Chapter 88

A Radical - Simple-looking man - Church of England - The President - Aristocracy - Gin and water - Mending the roads - Persecuting Church - Simon de Montfort - Broken bells - Get up - Not for the Pope - Quay of New York - Mumpers’ Dingle - No wish to fight - First draught - A poor pipe - Half-a-crown broke.

THE individual whom I supposed to be a Radical, after a short pause, again uplifted his voice; he was rather a strong-built fellow of about thirty, with an ill-favoured countenance, a white hat on his head, a snuff-coloured coat on his back, and when he was not speaking, a pipe in his mouth. ‘Who would live in such a country as England?’ he shouted.

‘There is no country like America,’ said his nearest neighbour, a man also in a white hat, and of a very ill-favoured countenance - ‘there is no country like America,’ said he, withdrawing a pipe from his mouth; ‘I think I shall - ‘ and here he took a draught from a jug, the contents of which he appeared to have in common with the other, - ‘go to America one of these days myself.’

‘Poor old England is not such a bad country, after all,’ said a third, a simple-looking man in a labouring dress, who sat smoking a pipe without anything before him. ‘If there was but a little more work to be got, I should have nothing to say against her; I hope, however - ‘

‘You hope! who cares what you hope?’ interrupted the first, in a savage tone; ‘you are one of those sneaking hounds who are satisfied with dogs’ wages - a bit of bread and a kick. Work, indeed! who, with the spirit of a man, would work for a country where there is neither liberty of speech nor of action? a land full of beggarly aristocracy, hungry borough-mongers, insolent parsons, and "their . . . wives and daughters," as William Cobbett says, in his "Register."’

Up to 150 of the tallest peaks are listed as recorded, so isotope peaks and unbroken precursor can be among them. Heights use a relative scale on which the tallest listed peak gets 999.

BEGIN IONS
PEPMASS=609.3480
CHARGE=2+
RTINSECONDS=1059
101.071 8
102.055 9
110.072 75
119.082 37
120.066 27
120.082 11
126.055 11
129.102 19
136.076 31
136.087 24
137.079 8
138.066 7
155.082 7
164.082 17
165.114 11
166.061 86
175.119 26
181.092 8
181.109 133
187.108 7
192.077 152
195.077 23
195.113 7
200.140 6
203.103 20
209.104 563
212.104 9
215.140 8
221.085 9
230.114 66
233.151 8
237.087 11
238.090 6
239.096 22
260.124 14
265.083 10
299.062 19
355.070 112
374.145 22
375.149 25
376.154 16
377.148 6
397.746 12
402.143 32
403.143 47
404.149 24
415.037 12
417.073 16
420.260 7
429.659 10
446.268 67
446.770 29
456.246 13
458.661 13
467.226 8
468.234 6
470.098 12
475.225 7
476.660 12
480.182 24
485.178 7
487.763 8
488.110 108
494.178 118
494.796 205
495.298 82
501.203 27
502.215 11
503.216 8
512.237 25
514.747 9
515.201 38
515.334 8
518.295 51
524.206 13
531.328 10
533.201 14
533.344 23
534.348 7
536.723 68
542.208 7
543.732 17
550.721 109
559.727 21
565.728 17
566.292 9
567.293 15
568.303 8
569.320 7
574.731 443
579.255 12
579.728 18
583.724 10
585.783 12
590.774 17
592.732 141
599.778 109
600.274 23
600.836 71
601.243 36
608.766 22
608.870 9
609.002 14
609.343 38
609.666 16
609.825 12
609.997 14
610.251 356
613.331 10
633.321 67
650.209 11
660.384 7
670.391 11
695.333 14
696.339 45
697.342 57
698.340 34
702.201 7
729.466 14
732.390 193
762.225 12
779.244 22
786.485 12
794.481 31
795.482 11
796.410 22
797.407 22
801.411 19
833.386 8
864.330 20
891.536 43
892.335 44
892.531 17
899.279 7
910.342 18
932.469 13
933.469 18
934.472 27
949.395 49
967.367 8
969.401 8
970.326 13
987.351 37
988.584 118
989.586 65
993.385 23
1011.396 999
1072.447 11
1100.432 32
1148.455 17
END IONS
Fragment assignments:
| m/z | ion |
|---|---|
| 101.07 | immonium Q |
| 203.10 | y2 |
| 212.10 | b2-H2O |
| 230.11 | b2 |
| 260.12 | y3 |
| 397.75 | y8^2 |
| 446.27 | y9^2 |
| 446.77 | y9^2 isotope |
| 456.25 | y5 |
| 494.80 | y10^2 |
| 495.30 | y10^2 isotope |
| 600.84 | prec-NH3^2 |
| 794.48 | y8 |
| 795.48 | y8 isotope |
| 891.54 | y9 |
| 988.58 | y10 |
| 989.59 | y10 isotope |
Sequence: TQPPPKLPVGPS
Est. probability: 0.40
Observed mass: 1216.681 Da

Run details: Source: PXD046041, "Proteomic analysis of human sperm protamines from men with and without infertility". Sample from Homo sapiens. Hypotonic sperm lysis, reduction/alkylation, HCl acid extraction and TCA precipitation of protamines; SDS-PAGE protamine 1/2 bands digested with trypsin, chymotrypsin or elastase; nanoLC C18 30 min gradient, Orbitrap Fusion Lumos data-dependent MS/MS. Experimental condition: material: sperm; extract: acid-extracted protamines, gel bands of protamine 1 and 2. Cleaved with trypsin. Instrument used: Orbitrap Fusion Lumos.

‘Ah, the Church of England has been a source of incalculable mischief to these realms,’ said another.

The person who uttered these words sat rather aloof from the rest; he was dressed in a long black surtout. I could not see much of his face, partly owing to his keeping it very much directed to the ground, and partly owing to a large slouched hat which he wore; I observed, however, that his hair was of a reddish tinge. On the table near him was a glass and spoon.

‘You are quite right,’ said the first, alluding to what this last had said, ‘the Church of England has done incalculable mischief here. I value no religion three halfpence, for I believe in none; but the one that I hate most is the Church of England; so when I get to New York, after I have shown the fine fellows on the quay a spice of me, by . . . the King, I’ll toss up my hat again, and . . . the Church of England too.’

‘And suppose the people of New York should clap you in the stocks?’ said I.

These words drew upon me the attention of the whole four. The Radical and his companion stared at me ferociously; the man in black gave me a peculiar glance from under his slouched hat; the simple- looking man in the labouring dress laughed.

‘What are you laughing at, you fool?’ said the Radical, turning and looking at the other, who appeared to be afraid of him; ‘hold your noise; and a pretty fellow, you,’ said he, looking at me, ‘to come here, and speak against the great American nation.’

‘I speak against the great American nation!’ said I; ‘I rather paid them a compliment.’

‘By supposing they would put me in the stocks. Well, I call it abusing them, to suppose they would do any such thing - stocks, indeed! - there are no stocks in all the land. Put me in the stocks! why, the President will come down to the quay, and ask me to dinner, as soon as he hears what I have said about the King and Church.’

  By PanEris using Melati.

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